Luke Hochevar is the so-called “ace” of the Kansas City Royals. Fully displaying the full meaning of that term on the mound is a task of the masterful. Hochevar, in honest words, has been mediocre from the gate. Mediocre should not be a descriptor for the “ace” of a pitching staff. But that’s what we have SO FAR in Hochevar.
He is a pitcher with all the physical attributes to be a superstar, which is probably why the Royals drafted him in as their number one pick. He was the perfect blend of a player that a pitching coach could fine tune in the most productive way. A player with more ceiling room than most. So the Royals took a chance.
Bob McClure has worked extensively with Hochevar in attempt to formulate the high caliber pitcher the Royals envisioned. He has yet to be that player. But there is something changing in the way he has performed. The first two starts this year simulated typical and almost expected results. A smooth delivery, a late rising fastball, and a hanging curve that clean up hitters knock into next week. Hits have scattered the field, players have reached base, and many runs have been tallied.
In his last start Sunday afternoon in Detroit, Hochevar looked oddly different. The scoreboard remained the same, and the home runs were still given up, but there was something off boundary about the Royals ace on Sunday. Sudden changes.The fastballs were far more controlled across the plate. The speed of them lacked their usual aerodynamic way and looked heavier, perhaps covered in molasses, but far more accurate. The curveball still hangs in the kitchen, but the fastball resembled Maddux, no longer Prior. A feeling came upon me that location and the actual concept of “pitching” was of higher importance to Luke rather than blowing one high and tight by a hitter in hopes of him not connecting. A higher IQ was established on Sunday and that seems to be a promising sign for the Royals. Could it be maturity? Did he all of a sudden realize overnight that he couldn’t last an entire season by trying to beat teams with only his body? Is the mental game of baseball finally a priority?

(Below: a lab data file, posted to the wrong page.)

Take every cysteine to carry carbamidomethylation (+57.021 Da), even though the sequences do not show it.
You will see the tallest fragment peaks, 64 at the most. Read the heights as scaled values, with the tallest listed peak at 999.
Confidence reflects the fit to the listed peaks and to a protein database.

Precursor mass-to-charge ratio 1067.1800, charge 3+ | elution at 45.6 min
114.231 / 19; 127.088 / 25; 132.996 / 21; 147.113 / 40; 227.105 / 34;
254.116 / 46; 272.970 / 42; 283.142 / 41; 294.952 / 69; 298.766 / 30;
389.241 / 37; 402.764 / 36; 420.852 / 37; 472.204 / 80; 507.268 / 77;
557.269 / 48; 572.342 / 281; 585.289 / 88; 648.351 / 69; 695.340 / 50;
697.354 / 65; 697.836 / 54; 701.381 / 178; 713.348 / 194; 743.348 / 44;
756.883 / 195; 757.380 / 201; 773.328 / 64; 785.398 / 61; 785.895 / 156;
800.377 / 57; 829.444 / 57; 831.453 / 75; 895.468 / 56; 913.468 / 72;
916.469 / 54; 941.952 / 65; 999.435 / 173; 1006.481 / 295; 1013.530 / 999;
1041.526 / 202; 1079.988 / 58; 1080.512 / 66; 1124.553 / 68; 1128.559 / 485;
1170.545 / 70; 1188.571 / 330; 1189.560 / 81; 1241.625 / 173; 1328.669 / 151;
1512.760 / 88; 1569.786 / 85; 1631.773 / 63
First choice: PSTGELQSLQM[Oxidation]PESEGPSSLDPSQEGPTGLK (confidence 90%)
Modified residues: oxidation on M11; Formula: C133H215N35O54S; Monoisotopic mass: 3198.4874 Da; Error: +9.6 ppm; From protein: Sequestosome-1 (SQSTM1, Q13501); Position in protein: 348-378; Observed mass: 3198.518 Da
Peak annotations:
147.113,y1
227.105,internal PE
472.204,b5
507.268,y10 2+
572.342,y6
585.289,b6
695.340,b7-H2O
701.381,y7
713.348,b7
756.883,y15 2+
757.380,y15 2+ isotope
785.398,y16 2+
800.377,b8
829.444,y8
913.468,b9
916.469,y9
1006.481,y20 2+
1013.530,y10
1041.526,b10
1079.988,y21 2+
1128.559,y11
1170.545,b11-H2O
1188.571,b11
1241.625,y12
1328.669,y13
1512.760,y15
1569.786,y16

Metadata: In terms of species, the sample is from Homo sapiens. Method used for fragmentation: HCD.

Brian Bannister had the brains to be a success in baseball. Luke Hochevar has the physical capabilities. It’s the player that engages both qualities of brain and body that eventually wins the CY Young award.
I’m by no means saying Luke Hochevar is CY Young material, but I sniffed a plate full of conspiracy when he was only throwing 84 mph multiple times with tremendous location. He was a different pitcher in his third appearance. The inconsistency has always been an issue with him, but Sunday was different. He was a better player but I have a strong feeling he really made an effort to think before he threw the ball. Such a rare occasion it seems for a player who has always just “got by” off his pure talent.
A look at the numbers…
IP H R ER BB SO WHIP ERA Sunday vs. Detroit 7.0 5 4 3 0 6 0.71 3.86
This is much more of a complete performance that we would EXPECT from an ace. Could this be the sign of things to come? Royals critics usually are very watchful when such spectacles occur. It gives them hope. Most of the time, as in the Hochevar case, this could easily be the same sign of inconsistency fans in Kansas City are so accustomed to.
Could the ace of this pitching staff be making a stride mentally?
Better now than never…